Well-Being Prevention & Cures

Why do women go through menopause?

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Story At A Glance

  • Humans are one of the few species that go through menopause, or the phase of life in females when menstruation slows down and stops.
  • While menopause happens around mid-life, humans can live for many years after menopause.
  • This difference between age at menopause and age at death may be one of the most beneficial adaptations of our species.

Believe it or not, there isn’t a whole lot of folklore around menopause, the life stage in human female biology when menstruation ends, as does opportunity for reproduction. The first known writings about menopause only goes back to Europe in the 1700s. Several researchers found that traditional and foraging societies don’t even have a word for it. Why do women experience menopause, and is it an adaptation? Susan P. Mattern takes us through the hypotheses trying to explain why menopause is a good thing for our species in her book “The Slow Moon Climbs.”

Grandmother and mother hypotheses

The two main hypotheses are the Grandmother Hypothesis and the Mother Hypothesis, which are similar in that they are related to fitness but have slightly different angles on why menopause is beneficial. The Grandmother Hypothesis says that when a post-menopausal woman helps care for her grandchildren that allows her children to have more children. The Mother Hypothesis says that women go through menopause because it is more beneficial for their evolutionary fitness to help their offspring by taking care of grandchildren than to continue reproducing.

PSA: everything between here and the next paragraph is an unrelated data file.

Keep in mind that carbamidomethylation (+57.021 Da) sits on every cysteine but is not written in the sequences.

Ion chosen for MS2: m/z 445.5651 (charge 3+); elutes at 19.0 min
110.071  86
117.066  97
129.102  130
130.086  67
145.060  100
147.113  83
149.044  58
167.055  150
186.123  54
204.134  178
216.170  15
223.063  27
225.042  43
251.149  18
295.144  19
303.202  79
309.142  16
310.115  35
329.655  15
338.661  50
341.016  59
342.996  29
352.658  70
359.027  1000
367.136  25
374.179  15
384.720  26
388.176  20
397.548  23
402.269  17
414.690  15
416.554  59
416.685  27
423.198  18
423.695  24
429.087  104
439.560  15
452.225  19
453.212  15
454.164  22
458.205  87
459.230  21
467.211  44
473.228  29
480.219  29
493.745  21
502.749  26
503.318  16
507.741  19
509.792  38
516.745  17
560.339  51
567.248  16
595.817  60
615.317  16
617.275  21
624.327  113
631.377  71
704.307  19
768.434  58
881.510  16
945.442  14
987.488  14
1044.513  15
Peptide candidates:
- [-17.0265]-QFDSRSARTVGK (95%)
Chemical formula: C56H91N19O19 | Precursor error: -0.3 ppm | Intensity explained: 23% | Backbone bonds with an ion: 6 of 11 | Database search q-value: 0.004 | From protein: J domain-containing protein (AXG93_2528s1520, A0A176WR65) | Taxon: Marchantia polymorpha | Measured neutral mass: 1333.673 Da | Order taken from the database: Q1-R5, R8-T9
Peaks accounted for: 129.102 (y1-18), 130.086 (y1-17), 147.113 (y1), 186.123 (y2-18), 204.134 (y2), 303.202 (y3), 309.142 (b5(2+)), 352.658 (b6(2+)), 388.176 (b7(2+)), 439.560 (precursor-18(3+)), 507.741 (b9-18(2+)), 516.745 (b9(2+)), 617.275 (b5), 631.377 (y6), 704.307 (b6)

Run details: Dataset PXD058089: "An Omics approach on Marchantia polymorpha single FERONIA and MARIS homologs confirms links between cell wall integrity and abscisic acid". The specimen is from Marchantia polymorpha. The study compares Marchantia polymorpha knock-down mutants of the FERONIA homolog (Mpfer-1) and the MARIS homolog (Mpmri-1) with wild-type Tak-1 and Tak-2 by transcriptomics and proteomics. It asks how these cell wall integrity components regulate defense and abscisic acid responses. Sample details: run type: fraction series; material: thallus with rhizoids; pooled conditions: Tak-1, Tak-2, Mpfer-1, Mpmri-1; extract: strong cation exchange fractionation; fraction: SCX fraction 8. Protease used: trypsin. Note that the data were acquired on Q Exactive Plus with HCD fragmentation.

While there isn’t consensus over which hypothesis is more probable, it’s helpful to think about them in the context of how our species evolved and how families and social groups are structured.

On the origin of our species

Why did Homo sapiens, our species, succeed when other Homo species, like Homo erectus, did not? We may never be able to definitively say, but one characteristic that may have helped us was the fact that female humans went through menopause long before the end of their lifespans. This allowed them several years to help their offspring with their children and to contribute to the survival of their communities with food gathering and other work.

In the book, Mattern discusses potential explanations about how menopause allowed our species to expand during good times. Because older women were not reproducing, they could help with their grandchildren, which helped to shorten the time between births. Their expertise in finding food also helped their communities provide for children who depended on adults until their teens. Generally, this strategy could help explain rapid human population growth and expansion when resources were plentiful, giving our species an edge over others.

Foragers and farmers

Mattern takes us through studies of foraging societies and the fertility of women in those communities. In most foraging societies, people lived in groups that were nomadic, moving to wherever they could find food and resources. Everyone depended on each other through food sharing, as well as caring for children.